San Antonio Spurs: A Lesson In Globalization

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The term globalization is defined as “the process of international integration arising from the interchange of world views, products, ideas, and other aspects of culture.” Two of the supposed “basic core aspects” of globalization is said to be the migration and movement of people and the dissemination of knowledge. Acclaimed Sociologists Martin Albrow and Elizabeth King described globalization as: “All those processes by which the peoples of the world are incorporated into a single world society”. Throughout the vast history of the United States, New York City is often thought to be the center of the world and is said to be the quintessential “melting pot” due to the migration of diverse cultures that migrate to this great metropolis in search of a new life, a new hope and ultimately to live out the so-called “American Dream”. What gets often lost in this country, as we seemingly find the topic of immigration being heavily debated amongst politicians and certain sections of the population at large, is the fact that for the most part, this country’s evolution was in large part due to the lack of borders and the acceptance by Native Americans of all who sought refuge on their land. In other words, before the concept designation and construction of Ellis Island, America for the most part was one gigantic, freestanding “Ellis Island” that was immersed in the ideological aspects of globalization. In our current world, we live in a time in which the world has for the most part shrunk due to the World Wide Web and other tele-communicative devises; however the process by which we seek out our dreams remains the same. And as the old adage goes “we must go where our dreams take us”. In this particular instance, globalization will not be about trade transactions or capital investment. This take on globalization in its truest form, is about two things: Basketball and the players from around the world who migrated to play it. Their destination? San Antonio Texas.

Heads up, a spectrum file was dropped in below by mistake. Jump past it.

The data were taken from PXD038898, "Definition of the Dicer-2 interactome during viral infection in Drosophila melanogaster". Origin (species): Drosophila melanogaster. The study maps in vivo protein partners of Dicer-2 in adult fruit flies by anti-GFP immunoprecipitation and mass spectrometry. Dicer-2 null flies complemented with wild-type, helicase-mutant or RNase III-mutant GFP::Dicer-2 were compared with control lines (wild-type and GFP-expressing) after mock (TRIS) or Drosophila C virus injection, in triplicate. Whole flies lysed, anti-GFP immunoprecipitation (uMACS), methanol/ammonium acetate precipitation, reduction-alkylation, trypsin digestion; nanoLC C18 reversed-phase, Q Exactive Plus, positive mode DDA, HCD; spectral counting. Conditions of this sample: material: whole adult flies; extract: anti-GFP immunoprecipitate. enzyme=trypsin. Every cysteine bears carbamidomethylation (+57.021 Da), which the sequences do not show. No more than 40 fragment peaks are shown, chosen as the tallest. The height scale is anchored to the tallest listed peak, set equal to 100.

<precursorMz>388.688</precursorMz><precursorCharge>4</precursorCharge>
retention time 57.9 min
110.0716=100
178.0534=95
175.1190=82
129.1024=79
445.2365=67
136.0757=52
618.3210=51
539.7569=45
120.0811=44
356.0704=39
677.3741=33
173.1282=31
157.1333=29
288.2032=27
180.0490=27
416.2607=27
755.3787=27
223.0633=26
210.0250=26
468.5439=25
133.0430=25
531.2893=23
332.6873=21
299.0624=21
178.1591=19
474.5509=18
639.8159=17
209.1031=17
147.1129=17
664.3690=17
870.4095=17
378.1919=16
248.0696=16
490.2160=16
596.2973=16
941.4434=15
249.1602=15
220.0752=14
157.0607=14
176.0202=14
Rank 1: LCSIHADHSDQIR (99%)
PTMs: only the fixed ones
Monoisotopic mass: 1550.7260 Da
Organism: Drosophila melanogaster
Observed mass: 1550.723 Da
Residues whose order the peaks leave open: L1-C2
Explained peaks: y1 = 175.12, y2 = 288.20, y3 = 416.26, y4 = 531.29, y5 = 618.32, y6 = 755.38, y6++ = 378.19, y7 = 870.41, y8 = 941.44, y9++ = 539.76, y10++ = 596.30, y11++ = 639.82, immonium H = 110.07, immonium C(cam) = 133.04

I love to ingratiate myself with people from different cultures because it is the easiest way to touch the entire globe without purchasing a plane ticket. Albeit I am a die-hard NY Knicks fan (don’t worry my wife sends me to counseling for this condition of lunacy) I make no qualms in revealing the envious basketball crush I have on the San Antonio Spurs (we are dating they just don’t know it yet). Their franchise has always exhibited the type of class, professionalism and dignity that any fan of any sports team yearns to cheer for. But what enhances their allure that much more is the fact that they also win championships in the process. I am a person who embraces change in most aspects of life, however I hold a certain stubbornness when it comes to basketball and my theory on how the game should be played. I grew up watching arguably the greatest era of basketball during the 1980s and in turn, I had the privilege of watching what most of us deem as the greatest player ever to play during the 1990s. So for me, I know basketball only one way and that is “the right way”. It’s what dynasties have been founded on and what the history of this great game was solidified upon. Now I’m not dead set on the refusal of change. Let’s face it, my High Definition television forbids me to even compartmentalize the black and white television I grew up viewing that reminds of the scene from the movie Poltergeist (I refuse to look back into the gray and black pixels of the light Carol Ann). In fact I love the newfangled gadgetry of this era. I recognize that time evokes a need for change, but overall it’s hard to change ones system of values. My mother taught me a valuable cliche when assessing a movement towards change. She would say “You don’t go from sugar to sh%t”, meaning you make change for the better and not the worse. I’ll admit that I have been a miserable basketball fan for several years now, as I’ve been pining for a glimmer of hope. A hope that someone would please resuscitate the air back into the orange sphere of Spaulding and dribble the damn ball the “right way”. Well sometimes prayers are answered and sometimes there’s an additional windfall that accompanies the prayer. After a seven-year drought, the San Antonio Spurs captured their fifth world championship of basketball on Sunday and they did so by overthrowing the reigning two-time champions (Miami Heat) in what was perhaps the greatest route in NBA Finals history. This win was done by playing sound, fundamental basketball; all within the context of team concepts. This phenomenal feat also marked that of a philosophical change in the NBA, as this idea of five individuals playing together as a one went completely away from the modern-day, standard, norm of featuring supremely gifted individual talents as a focal point instead. I am also one who likes to “wax poetic” from time to time and wanted to also sensationalize another point of emphasis with regards to the changing of the philosophical guard as well. Not only was the San Antonio Spurs a team oriented team; they are also a team that resembles the philosophy of globalization. When peering down their roster, you will find a collection of globally diverse individuals from many different parts of the world. Tim Duncan was born in the U.S. Virgin Islands. Tony Parker and Boris Diaw both hail from France. Manu Ginobli is from Argentina. Patty Mills and Aron Baynes are natives of Australia. Rounding out this United Nations mosaic is Marco Bellinelli of Italy, Tiago Splitter of Brazil, Cory Joseph of Canada and of course Danny Green, Kawhi Leonard, Austin Daye, Matt Bonner, Jeff Ayers and Damian James of the United States of America. This worldly conglomerate, at the command of head coach Gregg Popovich, all convened in the one of the most unlikely place of destination (San Antonio) because they decided to go where their dreams took them. The dream of course was to capture an NBA Championship. I think what we can draw from this is the fact that when there is a common goal and there is a genuine collective effort being put forth to achieve that goal; that the backgrounds, religious beliefs, cultural rituals and language barriers of the individuals should not be deal breakers, but more so mere hurdles to be jumped over and not to be thwarted by. Sports has commonly been known to bring together people from many different economic classes, ethnicities and genders. It is the one time where everyone roots for the home team and against the common enemy at hand. Not that the issues of society can be solved by a lay-up or a three-point shot, however, somehow teams like the San Antonio Spurs have been able to do what no world leader has been able to do, which is gather nations, set a goal and commit to achieving it. I’m not sure what the solution is for the world problems at large, but I do believe that the leaders of the world may want to take a look into Gregg Popovich’s play book for some answers. Some may dismiss this by saying it’s just a game, well I will offer a rebuttal of that by saying don’t many refer to our existence as the “game of life”? Perhaps I’m wild and zany or perhaps I’m just a dreamer of sorts. But this I do know, San Antonio solved my basketball misery, so it’s not so far-fetched that they just may be able solve other issues as well. As children we are taught to “play nice”; but now we just seem to want to “play evil” instead. If we only knew how to play together, then maybe we can start to “play the right way”. #SA World Champs